Haryana State Board HBSE 10th Class Science Notes Chapter 3 Metals and Non-metals Notes.
Haryana Board 10th Class Science Notes Chapter 3 Metals and Non-metals
Physical Properties of metals
Metals: Those elements which lose electrons to become positive ions are called metals. For example, magnesium (Mg) is a metal since it loses 2 electrons to become positive ion Mg2+.
Physical properties of metals:
- Conductivity of heat
- Melting and boiling points
- Electrical conductivity
- Sonorous and
Physical Properties of Non-metals
Elements that form negative ions by gaining electrons are called non-metals. For example, oxygen forms oxide ion O-2 by gaining electron and hence oxygen is a non-metal.
Some elements possess the property of existing in two or more different forms in the same physical state. Such property is called allotropy. The different forms of the elements are called allotropes. Example : Carbon
What Happens when Metals are Burnt in Air:
Metals combine with oxygen to form metal oxides.
Metal + Oxygen gas → Metal oxides
Amphoteric oxides: Some metal oxides react with both acids and bases to produce salt and water. Such metal oxides are called amphoteric oxides.
Reaction of metal with water (H2O):
Metals on reaction with water form metal oxides and produce hydrogen gas. Metal oxides that are soluble in water dissolve in it to further form metal metal hydroxide.
Metal + Water → Metal oxide + Hydrogen gas + Heat Metal oxide + Water → Metal hydroxide
Reaction of Metals will, Acids
Those metals which react with dilute acids produce metal salt and hydrogen gas.
Metal + Dil. acid → Salt corresponding to metal + Hydrogen gas
Reaction of Metals with Solutions of Other Metal Salts
When metals react with solutions of salts of other metals, the more reactive metals displace less reactive metals from their salt solutions.
Metal A + Salt solution of metal B → Salt solution of metal A + Metal B
The Reactivity Series
Activity (reactivity) series: The arrangement of metals in decreasing order of their reactivities is called the activity or reactivity series of metals.
Activity series : Relative reactivities of metals
Information that we get from reactivity series of metals:
- A more reactive metal will displace a less reactive metal (i.e. a metal below it in the reactivity series) from its solution.
- Metals present at the top of the activity series are less electropositive and do not occur freely in nature. On the other hand, metals at the bottom of the series are more electropositive and generally occur freely in nature.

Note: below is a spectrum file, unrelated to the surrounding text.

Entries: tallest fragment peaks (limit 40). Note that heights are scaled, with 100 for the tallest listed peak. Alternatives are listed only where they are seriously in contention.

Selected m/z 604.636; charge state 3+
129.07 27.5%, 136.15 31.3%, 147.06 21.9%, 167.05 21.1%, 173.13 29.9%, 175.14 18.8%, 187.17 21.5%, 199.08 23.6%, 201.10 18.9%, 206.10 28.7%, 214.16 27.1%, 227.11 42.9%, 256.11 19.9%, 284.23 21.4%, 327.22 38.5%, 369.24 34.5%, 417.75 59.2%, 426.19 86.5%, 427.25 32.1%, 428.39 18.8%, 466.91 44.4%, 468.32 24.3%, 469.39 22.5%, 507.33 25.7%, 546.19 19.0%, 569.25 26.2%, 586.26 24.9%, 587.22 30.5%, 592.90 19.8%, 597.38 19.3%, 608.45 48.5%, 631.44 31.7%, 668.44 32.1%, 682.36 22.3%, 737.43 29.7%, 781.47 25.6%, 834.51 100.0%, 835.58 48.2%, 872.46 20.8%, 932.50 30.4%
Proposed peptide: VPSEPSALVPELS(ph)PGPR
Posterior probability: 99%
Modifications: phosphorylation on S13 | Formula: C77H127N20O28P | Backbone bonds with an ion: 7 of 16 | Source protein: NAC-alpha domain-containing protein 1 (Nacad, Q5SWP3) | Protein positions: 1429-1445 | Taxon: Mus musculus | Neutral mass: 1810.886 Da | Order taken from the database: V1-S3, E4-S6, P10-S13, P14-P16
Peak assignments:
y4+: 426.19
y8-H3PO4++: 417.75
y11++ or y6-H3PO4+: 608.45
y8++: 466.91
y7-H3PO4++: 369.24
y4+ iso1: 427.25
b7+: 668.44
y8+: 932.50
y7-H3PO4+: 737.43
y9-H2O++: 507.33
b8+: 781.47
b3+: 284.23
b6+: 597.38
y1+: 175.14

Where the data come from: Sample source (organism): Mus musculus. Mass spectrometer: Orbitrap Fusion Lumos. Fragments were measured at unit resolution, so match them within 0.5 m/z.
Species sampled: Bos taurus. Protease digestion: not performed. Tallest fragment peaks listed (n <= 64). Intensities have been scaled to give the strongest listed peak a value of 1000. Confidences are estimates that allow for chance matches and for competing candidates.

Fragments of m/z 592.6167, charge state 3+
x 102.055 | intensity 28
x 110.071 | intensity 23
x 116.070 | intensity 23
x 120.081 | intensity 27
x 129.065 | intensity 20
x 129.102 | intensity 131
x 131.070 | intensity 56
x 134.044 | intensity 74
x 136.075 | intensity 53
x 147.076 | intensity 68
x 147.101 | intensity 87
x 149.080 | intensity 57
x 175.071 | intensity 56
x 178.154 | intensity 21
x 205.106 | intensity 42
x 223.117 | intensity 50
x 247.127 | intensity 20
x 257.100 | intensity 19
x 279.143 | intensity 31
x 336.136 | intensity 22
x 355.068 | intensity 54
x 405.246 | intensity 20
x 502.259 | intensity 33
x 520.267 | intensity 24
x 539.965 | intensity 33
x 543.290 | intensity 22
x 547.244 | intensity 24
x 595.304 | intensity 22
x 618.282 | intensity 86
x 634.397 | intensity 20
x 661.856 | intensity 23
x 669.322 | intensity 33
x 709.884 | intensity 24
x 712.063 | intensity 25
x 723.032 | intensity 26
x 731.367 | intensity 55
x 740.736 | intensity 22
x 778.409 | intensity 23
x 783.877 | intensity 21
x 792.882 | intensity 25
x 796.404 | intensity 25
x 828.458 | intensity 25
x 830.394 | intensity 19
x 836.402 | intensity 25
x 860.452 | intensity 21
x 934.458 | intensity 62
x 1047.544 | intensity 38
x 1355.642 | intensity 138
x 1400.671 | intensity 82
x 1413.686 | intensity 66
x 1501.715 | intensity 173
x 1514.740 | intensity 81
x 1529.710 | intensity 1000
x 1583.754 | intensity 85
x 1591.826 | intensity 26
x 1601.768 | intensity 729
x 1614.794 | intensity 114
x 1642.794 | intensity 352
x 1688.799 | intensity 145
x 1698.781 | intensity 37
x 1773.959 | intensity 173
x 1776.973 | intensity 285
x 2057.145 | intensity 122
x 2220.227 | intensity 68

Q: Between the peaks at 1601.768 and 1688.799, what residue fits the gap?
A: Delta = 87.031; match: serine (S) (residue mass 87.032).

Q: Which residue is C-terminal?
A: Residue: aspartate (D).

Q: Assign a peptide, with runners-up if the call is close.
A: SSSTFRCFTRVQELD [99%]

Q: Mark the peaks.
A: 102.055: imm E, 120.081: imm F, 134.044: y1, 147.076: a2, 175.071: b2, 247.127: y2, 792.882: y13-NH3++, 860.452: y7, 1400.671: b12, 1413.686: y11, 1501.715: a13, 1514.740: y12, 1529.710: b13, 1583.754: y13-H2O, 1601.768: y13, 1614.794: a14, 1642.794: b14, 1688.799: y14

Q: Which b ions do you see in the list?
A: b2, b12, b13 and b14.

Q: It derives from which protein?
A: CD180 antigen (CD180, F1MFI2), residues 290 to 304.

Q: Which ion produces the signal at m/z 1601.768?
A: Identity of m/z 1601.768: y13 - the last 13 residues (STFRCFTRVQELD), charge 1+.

How do Metals and Non-metals React
Chemical bond : The phenomenon through which atoms of a molecule of a compound attract each other and combine is known as a chemical bond.
Chemical bonds are of two types. They are:
- Ionic bond: The bond formed between a metal and a non-metal is called an ionic bond. For example, sodium (Na) metal and chlorine (Cl) non-metal bond with each other through ionic bond and form NaCl (common salt).
- Covalent bond: The bond formed between two non-metals is called a covalent bond. For example, two hydrogen (H) atoms join with each other through a covalent bond and form a hydrogen molecule (H2).
Properties of ionic compounds
- Physical nature: Ionic compounds are obtained in solid form. They are hard and brittle.
- Melting point and boiling point: Their melting and boiling points are high.
- Solubility: They are soluble in water but insoluble in organic solvents such as kerosene, petrol, etc.
- Conduction of electricity: An ionic compound cannot conduct electricity in solid form.
Occurrence of Metals:
The elements or compounds that occur naturally in the earth’s crust are called minerals. Sea-water also contains salts of metals such as sodium chloride, magnesium chloride, etc.
Those minerals from which the metals can be extracted, conveniently and profitably are called ores.
Impurities such as sand, mud, etc. present in the ore are called gangue.
Metal occur in the earth in the following forms:
- In free state (Least reactive metals). For example, silver (Ag), gold (Au) and platinum (Pt).
- In the form of compounds (Highly reactive metals). For example, potassium (K), sodium, Magnesium (Mg), Aluminium (AI), etc.
- In the form of oxides/sulphates/carbonates (Moderately reactive metals). For example, zinc (Zn), Iron (Fe), Lead (Pb),
Steps Involved in extracting metal from its ore:
Corrosion: The erosion reaction that takes place between a metal and water or moisture when they come in contact with each other is called metallic erosion or corrosion.
Ways to prevent corrosion of iron:
- Galvanizing: The process of applying zinc is called galvanizing and the iron on which it is applied is then called galvanized iron.
- Make alloys: An alloy is a homogeneous mixture of two or more metals or metal and non – metal. Stainless steel, brass, gold jewellery, etc. are alloys.